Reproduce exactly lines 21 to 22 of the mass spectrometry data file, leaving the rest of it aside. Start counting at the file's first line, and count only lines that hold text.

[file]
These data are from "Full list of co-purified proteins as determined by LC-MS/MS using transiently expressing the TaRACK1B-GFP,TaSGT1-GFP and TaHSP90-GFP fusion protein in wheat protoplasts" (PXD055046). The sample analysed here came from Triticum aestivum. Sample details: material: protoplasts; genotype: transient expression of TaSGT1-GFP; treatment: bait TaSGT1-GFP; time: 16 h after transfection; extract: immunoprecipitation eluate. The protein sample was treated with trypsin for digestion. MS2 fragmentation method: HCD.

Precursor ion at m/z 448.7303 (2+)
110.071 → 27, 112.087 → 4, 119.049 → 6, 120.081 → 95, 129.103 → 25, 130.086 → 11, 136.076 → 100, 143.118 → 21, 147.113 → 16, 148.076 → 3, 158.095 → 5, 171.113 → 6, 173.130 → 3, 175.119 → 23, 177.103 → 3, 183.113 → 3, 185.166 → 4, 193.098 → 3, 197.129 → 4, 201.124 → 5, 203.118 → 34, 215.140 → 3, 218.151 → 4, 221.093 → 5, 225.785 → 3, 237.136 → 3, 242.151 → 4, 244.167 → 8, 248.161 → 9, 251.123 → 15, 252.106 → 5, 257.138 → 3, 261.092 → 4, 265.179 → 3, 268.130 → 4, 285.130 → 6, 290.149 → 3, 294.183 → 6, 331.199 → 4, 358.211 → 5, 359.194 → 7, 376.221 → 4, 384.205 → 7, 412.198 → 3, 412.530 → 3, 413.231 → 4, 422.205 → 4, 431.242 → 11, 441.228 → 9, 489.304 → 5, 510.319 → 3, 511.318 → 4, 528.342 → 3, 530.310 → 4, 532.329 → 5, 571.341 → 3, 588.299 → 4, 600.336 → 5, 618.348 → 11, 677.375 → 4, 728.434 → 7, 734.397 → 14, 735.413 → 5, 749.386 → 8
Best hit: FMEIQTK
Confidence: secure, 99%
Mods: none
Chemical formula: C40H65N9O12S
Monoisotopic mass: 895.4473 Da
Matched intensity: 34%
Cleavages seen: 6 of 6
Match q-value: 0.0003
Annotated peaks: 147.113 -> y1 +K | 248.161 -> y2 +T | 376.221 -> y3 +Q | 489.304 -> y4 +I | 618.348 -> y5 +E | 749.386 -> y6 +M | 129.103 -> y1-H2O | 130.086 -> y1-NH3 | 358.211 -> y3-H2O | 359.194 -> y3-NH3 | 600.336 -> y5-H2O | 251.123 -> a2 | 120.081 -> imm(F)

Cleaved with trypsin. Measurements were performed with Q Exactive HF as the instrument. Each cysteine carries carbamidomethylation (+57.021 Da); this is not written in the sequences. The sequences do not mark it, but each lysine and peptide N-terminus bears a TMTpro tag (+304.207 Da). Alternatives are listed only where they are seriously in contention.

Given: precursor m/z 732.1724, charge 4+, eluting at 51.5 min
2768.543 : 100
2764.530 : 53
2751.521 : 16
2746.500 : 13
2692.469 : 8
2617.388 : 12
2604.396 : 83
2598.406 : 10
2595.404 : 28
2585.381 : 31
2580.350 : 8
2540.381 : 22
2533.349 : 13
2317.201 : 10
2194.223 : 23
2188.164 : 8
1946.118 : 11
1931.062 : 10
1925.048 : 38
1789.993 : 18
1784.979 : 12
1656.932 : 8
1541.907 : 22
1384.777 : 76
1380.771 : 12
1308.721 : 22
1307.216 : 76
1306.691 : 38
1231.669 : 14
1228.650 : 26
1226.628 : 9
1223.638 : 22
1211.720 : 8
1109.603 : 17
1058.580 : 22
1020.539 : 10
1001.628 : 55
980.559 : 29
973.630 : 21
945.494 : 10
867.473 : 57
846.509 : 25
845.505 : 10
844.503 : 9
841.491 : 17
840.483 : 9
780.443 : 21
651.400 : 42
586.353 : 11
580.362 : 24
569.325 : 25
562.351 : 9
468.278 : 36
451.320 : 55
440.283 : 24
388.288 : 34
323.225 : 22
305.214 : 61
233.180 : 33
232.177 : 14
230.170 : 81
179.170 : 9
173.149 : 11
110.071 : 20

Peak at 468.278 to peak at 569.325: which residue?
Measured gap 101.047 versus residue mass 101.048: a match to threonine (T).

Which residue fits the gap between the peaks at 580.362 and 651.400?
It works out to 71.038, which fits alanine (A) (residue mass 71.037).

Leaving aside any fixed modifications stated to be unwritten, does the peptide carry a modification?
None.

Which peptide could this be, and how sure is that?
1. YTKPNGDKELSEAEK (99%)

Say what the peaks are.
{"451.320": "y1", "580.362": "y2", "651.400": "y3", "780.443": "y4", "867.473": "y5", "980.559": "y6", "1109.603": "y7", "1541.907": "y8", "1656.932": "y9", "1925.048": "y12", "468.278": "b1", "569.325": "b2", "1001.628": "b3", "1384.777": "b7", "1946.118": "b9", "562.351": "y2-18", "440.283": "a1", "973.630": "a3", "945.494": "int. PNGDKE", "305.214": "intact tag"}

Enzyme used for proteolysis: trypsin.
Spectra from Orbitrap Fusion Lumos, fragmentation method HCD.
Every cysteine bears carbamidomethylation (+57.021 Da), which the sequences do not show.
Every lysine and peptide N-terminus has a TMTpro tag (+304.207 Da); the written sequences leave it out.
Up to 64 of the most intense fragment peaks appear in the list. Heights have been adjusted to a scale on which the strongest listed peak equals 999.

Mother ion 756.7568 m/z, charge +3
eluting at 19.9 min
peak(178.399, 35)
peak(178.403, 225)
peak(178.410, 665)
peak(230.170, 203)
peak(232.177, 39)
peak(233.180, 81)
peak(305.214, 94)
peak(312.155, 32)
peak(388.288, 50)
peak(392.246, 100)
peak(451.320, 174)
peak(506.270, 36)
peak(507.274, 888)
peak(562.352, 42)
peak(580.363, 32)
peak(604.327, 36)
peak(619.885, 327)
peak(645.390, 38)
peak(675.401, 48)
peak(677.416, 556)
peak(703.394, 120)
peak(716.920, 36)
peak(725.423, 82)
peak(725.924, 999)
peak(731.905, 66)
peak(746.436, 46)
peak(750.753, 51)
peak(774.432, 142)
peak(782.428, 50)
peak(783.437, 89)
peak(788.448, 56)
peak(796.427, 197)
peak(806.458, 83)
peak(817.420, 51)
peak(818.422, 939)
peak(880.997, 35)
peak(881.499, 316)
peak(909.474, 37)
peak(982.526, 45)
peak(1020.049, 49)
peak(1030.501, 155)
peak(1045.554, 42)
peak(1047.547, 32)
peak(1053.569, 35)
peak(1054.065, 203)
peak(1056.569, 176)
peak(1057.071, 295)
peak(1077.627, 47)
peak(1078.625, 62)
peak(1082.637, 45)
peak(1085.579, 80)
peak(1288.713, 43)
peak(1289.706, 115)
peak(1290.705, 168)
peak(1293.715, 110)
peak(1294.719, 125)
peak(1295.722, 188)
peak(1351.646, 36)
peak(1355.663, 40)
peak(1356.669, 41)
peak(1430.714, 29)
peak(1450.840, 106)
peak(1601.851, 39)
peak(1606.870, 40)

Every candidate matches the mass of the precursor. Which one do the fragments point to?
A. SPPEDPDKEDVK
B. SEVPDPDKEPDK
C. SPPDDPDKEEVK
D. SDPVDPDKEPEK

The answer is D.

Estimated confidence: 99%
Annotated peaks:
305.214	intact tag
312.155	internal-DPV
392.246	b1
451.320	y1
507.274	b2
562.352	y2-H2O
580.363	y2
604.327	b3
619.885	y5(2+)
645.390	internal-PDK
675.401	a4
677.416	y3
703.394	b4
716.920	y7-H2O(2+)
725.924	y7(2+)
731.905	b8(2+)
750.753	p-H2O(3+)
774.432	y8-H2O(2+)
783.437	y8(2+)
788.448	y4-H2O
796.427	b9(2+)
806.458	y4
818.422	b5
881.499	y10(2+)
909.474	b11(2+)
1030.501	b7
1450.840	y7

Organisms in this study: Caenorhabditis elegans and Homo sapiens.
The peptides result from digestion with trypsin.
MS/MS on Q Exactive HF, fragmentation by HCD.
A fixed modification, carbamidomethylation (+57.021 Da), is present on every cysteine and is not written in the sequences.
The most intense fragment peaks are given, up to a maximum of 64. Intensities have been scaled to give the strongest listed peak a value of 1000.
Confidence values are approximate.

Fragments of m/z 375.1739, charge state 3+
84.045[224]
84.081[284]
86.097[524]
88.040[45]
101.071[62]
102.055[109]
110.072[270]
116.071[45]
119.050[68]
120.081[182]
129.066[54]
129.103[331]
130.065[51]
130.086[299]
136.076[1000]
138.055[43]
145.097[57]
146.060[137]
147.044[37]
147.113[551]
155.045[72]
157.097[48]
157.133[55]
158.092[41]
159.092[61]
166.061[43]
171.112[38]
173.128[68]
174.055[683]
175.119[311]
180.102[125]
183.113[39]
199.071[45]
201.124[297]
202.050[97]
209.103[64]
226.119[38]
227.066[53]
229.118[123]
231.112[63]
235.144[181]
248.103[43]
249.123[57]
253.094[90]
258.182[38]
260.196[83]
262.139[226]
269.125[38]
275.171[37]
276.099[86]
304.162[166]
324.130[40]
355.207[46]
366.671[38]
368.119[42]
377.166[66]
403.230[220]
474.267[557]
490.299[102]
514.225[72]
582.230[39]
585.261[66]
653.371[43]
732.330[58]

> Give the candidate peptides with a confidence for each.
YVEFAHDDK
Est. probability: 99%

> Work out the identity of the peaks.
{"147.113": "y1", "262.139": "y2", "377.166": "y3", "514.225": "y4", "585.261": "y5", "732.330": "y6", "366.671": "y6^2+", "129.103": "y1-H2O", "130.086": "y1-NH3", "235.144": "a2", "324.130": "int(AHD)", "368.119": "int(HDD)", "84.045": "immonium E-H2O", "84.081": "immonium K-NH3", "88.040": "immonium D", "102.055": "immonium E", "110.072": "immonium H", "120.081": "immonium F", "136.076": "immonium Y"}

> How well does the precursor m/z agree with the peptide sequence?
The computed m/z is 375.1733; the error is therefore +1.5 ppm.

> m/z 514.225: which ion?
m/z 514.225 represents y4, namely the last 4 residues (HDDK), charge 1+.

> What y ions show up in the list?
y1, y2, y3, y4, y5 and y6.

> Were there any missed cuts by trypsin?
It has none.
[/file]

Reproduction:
2604.396 : 83
2598.406 : 10